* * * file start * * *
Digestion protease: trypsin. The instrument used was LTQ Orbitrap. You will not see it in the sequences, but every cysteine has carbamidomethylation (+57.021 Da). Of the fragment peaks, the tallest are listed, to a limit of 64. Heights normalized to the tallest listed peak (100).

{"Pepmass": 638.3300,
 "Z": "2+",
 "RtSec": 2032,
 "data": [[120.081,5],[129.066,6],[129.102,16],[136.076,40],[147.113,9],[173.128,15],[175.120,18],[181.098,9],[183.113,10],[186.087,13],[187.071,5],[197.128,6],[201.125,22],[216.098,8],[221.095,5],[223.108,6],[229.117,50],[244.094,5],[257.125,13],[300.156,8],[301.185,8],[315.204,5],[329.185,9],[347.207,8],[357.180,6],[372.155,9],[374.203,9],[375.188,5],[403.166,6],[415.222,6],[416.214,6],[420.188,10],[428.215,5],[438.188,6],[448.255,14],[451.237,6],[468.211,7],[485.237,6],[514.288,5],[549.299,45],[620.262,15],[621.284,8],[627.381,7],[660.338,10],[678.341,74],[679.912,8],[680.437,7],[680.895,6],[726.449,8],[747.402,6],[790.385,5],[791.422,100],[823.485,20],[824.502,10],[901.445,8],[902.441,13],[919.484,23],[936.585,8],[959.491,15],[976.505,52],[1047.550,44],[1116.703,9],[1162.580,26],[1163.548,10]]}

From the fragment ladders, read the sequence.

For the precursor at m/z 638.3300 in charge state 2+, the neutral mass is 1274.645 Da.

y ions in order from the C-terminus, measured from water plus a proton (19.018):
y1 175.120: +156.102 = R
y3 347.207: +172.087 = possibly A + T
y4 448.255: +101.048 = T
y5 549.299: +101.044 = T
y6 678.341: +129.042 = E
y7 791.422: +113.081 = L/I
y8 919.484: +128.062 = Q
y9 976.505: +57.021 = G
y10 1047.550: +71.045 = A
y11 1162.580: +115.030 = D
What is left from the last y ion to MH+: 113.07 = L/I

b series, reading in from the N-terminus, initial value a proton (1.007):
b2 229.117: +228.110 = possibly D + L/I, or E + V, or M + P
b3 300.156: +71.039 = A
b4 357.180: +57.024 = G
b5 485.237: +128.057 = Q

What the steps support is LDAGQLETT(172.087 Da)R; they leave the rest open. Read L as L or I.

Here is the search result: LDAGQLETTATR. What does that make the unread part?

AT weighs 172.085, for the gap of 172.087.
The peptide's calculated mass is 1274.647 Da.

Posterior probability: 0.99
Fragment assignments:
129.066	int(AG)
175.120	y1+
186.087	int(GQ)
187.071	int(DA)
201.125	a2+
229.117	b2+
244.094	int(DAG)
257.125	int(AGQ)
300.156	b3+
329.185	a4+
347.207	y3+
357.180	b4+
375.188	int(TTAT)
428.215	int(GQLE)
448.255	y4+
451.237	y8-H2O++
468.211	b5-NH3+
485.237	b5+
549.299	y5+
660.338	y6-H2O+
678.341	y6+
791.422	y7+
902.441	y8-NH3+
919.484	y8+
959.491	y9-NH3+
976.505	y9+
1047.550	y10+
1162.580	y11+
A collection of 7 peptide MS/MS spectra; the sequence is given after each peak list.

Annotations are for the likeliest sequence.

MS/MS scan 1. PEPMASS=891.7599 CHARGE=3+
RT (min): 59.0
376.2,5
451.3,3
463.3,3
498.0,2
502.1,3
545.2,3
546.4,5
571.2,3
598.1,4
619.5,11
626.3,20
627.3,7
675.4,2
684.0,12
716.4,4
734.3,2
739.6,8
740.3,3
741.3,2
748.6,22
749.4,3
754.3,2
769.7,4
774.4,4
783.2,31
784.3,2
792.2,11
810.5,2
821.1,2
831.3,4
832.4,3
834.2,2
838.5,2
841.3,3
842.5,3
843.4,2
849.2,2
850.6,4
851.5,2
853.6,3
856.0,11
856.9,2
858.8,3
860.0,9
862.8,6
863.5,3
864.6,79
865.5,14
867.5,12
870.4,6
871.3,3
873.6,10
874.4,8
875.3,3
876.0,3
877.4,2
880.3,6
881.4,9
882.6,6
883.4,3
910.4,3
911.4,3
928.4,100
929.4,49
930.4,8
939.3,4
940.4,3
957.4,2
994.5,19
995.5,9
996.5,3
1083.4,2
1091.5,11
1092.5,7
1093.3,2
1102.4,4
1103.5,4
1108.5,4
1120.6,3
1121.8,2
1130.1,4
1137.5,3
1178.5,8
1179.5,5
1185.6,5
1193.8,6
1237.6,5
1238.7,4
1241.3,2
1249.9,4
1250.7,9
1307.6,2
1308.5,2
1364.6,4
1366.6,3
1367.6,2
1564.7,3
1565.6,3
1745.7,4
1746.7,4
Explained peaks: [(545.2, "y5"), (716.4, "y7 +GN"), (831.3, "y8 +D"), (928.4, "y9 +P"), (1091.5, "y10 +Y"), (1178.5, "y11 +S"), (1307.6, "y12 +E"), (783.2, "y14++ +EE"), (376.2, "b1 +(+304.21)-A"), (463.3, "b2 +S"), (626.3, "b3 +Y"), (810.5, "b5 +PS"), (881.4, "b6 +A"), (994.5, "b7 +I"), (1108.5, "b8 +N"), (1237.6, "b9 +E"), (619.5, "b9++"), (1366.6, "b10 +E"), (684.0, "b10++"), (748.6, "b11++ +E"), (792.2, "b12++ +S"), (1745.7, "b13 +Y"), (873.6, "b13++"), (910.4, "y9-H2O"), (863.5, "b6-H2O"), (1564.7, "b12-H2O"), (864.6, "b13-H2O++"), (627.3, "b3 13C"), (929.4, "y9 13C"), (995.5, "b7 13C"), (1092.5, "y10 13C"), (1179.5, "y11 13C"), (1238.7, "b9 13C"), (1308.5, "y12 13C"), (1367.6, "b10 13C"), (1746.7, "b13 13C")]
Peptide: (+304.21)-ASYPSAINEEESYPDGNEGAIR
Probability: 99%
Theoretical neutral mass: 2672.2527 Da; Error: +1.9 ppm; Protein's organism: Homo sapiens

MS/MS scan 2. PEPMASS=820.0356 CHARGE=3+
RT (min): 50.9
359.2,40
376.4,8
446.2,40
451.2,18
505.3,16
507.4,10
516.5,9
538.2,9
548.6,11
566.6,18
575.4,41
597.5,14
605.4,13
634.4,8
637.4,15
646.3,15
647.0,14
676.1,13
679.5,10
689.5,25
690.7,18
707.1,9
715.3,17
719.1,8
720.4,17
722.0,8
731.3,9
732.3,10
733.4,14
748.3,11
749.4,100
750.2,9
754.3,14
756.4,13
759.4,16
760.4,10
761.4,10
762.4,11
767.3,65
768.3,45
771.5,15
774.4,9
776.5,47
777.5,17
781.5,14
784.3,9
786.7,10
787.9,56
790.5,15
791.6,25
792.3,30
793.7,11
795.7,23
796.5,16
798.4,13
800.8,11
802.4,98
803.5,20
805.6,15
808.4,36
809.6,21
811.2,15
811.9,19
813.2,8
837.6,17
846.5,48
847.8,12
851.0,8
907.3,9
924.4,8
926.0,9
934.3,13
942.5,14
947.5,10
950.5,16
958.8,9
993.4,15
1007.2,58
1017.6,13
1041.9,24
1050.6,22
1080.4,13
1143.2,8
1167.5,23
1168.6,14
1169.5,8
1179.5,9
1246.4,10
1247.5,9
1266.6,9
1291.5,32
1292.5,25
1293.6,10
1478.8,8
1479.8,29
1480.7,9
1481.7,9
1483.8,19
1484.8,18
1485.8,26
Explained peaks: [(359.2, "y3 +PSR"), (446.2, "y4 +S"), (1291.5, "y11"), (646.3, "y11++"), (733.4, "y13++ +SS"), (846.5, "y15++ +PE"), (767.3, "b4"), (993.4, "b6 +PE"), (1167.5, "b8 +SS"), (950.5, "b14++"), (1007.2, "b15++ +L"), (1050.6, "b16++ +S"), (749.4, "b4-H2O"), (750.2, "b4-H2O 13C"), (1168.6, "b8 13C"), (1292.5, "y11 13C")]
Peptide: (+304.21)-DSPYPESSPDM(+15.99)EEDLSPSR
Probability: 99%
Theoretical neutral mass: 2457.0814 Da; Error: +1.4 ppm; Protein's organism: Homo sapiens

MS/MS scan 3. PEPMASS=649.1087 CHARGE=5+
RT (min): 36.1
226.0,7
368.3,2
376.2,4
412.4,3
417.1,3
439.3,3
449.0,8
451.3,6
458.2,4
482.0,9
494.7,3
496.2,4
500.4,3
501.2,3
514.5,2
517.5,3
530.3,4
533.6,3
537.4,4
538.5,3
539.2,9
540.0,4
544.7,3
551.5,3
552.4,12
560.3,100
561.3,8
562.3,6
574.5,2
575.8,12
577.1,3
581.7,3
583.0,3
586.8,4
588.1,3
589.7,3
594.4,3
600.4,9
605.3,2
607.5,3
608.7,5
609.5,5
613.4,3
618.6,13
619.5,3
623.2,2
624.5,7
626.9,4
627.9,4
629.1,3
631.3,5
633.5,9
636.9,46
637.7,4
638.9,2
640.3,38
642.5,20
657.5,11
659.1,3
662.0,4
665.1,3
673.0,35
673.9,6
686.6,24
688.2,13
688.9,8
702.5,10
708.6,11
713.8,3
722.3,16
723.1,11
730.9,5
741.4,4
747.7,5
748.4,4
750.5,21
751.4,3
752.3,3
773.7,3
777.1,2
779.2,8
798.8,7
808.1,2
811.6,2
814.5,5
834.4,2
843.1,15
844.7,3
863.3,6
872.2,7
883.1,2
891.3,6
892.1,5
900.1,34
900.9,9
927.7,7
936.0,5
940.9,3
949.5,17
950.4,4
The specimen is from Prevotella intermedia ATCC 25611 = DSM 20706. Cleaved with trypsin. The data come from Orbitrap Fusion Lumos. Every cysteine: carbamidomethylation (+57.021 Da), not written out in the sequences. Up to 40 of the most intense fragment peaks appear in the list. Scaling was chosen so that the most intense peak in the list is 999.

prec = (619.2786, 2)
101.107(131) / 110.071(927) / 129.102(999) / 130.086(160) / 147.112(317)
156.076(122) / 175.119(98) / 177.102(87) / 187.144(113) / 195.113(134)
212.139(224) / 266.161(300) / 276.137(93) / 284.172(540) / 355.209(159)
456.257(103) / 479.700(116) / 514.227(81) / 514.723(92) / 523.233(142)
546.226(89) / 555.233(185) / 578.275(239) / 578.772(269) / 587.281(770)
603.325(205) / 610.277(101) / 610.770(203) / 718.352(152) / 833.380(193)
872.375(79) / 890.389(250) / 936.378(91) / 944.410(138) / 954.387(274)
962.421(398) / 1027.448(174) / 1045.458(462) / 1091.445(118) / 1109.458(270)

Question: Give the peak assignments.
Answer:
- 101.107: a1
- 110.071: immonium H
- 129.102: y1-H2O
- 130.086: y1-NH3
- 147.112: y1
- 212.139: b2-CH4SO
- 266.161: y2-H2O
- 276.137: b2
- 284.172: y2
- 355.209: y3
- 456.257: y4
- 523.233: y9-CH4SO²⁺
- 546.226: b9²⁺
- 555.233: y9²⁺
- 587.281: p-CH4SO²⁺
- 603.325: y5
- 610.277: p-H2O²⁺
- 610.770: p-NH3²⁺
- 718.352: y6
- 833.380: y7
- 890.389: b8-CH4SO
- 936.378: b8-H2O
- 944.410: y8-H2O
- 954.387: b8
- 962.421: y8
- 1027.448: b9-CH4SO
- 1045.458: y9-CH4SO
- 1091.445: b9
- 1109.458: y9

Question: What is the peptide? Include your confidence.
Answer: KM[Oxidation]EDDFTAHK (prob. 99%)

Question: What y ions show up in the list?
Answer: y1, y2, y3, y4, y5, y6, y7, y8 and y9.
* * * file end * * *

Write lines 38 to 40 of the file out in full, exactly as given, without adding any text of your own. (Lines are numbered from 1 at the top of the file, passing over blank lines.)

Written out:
257.125	int(AGQ)
300.156	b3+
329.185	a4+